By engaging all the major non-Apple manufacturers into making these MacBook Air clones and distorting the costs of Ultrabooks to establish irrationally low retail prices, Intel can essentially revive its anticompetitive practice of making manufacturers dependent on Intel's subsidies, I mean "normal incentives" - especially since Intel plans on Ultrabooks taking 40 percent of the market in 2012.

Naturally, Intel may very well allow manufacturers to produce a few AMD-based thin and powerful laptops - to mitigate the government's antitrust concerns. This would be similar to Intel's strategy of limiting AMD's market share at HP to only 5 percent. In this way, the market looks competitive, but Intel is controlling the market like a marionette.

Additionally, by taking advantage of the Consent Decree’s loophole, Intel may have found a brilliant way to punish Apple for testing or planning for AMD’s fusion processors. Intel's Ultrabook subsidies will allow manufacturers to artificially undercut the MacBook Air on pricing.

For Intel, everything's in a name.

Intel seems to be walking a tightrope of semantics - taking full advantage of weaknesses in the Consent Decree (the lack of prohibition against creating an artificially low-priced worldwide premium-product category to punish a manufacturer, and the loophole that allows Intel to "assist" manufacturers and demand exclusivity for it), and that is why Intel is working so hard to make sure nobody talks about their Ultrabook program in a way that reveals monopolistic intent.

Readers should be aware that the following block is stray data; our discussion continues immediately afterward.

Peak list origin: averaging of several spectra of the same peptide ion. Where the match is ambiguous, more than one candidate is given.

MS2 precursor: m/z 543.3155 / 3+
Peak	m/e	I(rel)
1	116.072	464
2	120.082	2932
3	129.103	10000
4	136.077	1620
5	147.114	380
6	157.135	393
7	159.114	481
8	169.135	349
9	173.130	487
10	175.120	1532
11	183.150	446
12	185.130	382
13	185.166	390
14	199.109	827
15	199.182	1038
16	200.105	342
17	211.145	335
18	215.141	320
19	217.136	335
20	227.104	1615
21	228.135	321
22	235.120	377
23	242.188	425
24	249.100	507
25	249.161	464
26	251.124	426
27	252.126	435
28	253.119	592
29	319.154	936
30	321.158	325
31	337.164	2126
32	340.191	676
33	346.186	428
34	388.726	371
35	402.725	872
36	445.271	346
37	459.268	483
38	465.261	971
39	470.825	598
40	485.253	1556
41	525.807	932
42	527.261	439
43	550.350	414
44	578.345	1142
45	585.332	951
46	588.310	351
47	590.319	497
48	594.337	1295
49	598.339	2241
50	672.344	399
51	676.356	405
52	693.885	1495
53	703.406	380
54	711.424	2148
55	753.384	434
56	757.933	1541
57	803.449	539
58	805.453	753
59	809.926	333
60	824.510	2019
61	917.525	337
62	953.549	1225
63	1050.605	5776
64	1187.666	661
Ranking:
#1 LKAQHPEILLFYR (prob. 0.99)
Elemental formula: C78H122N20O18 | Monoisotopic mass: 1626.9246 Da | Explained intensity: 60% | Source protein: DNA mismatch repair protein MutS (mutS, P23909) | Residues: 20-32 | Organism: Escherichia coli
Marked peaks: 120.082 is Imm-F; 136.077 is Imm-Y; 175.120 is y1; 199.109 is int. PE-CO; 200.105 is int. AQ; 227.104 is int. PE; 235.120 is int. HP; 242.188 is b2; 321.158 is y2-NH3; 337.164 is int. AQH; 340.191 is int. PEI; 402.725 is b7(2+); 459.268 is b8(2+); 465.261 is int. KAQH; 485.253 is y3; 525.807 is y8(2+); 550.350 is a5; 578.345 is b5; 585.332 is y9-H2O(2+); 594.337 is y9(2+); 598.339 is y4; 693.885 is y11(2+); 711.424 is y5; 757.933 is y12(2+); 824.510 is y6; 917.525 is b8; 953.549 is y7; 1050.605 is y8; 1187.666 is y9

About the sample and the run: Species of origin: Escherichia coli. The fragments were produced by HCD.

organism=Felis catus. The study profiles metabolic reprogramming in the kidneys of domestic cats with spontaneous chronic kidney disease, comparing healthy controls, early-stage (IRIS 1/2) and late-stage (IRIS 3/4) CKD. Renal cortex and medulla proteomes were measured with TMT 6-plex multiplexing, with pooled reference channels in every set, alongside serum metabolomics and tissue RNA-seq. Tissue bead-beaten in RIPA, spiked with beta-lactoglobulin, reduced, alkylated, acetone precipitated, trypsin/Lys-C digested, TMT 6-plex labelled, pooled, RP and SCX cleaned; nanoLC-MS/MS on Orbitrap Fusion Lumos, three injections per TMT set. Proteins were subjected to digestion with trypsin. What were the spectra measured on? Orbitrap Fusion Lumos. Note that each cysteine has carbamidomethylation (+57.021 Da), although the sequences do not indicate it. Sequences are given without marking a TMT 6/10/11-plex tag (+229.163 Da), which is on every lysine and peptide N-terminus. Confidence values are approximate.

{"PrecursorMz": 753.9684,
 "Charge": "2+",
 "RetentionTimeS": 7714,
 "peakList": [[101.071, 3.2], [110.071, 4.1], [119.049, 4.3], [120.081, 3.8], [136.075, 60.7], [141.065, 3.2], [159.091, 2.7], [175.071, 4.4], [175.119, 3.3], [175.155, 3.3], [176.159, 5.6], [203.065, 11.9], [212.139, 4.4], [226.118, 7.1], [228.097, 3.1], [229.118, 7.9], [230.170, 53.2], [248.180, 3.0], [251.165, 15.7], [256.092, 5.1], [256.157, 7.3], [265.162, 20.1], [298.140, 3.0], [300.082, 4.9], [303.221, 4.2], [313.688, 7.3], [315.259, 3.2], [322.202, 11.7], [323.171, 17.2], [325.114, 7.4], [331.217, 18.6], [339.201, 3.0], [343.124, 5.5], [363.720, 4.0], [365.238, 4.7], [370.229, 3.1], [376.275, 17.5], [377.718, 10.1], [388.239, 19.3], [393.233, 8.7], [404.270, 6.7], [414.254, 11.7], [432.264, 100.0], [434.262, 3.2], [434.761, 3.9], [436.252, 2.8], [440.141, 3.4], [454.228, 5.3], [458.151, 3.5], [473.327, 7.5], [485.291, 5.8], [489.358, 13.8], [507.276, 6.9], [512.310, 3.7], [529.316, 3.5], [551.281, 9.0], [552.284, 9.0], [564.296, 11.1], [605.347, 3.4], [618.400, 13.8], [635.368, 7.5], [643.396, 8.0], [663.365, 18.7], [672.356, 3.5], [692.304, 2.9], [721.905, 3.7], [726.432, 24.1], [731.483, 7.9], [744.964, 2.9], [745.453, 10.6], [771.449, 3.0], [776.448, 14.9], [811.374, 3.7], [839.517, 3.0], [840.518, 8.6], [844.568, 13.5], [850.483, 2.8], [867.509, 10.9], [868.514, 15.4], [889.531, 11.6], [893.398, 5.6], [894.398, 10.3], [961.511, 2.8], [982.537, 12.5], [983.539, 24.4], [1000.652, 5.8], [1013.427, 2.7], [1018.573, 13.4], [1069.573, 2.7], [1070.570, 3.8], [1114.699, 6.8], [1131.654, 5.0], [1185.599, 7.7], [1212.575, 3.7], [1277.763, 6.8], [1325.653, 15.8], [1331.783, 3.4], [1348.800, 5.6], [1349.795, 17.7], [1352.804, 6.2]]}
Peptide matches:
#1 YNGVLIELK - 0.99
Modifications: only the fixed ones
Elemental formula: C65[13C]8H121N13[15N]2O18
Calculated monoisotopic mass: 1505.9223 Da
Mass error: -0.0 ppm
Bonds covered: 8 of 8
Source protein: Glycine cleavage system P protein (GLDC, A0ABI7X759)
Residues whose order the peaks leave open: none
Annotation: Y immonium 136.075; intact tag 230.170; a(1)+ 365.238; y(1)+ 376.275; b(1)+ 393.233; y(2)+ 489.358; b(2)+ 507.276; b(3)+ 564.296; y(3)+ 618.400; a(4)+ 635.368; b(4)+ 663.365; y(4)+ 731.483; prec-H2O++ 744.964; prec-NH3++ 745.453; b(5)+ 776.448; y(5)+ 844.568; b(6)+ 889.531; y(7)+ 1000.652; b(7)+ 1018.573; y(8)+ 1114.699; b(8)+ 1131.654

Intel’s exclusionary Ultrabook contracts, the resulting dependence of manufacturers on Intel’s payments for their margins and Intel’s artificially low Ultrabook prices to undercut the Macbook Air are all resting on one important linchpin, a word. All this may help to explain why Intel is obsessively promoting Ultrabooks as a "new" product or segment, and why Intel needs to vigilantly prevent the media from defining Intel’s payments as "subsidies" rather than "normal marketing incentives."

Intel must quickly discredit any free speech that redefines their "marketing" payments as "subsidies," and that is likely why Intel will continue to churn out news media claiming that Ultrabooks are a "new" product. Sadly, the end result is that Intel may be influencing and/or suppressing free speech for their own nefarious purposes.

The fact that Intel may be silently engaging in anticompetitive warfare may also explain why Intel formally requested dismissal of the New York Antitrust lawsuit on October 27, 2011, precisely one month after making a multi-billion dollar joint investment in New York on September 27, 2011 - curiously announced by the now Governor Cuomo who was the then Attorney General of New York who sued Intel for antitrust damages a few years ago.

Oh, Federal Trade Commission, New York Attorney General and Department of Justice, where art thou?

Aside: Ironically, if Intel hadn't stilfed innovation by controlling manufacturer's margins for the last decade, the PC industry might have kept up better with the Mac explosion.

Cartoon: Inside Intel

Related:

Topics: Intel, Enterprise Software, Government, Government : US, Security

About

Jason D. O'Grady developed an affinity for Apple computers after using the original Lisa, and this affinity turned into a bona-fide obsession when he got the original 128 KB Macintosh in 1984. He started writing one of the first Web sites about Apple (O'Grady's PowerPage) in 1995 and is considered to be one of the fathers of blogging.... Full Bio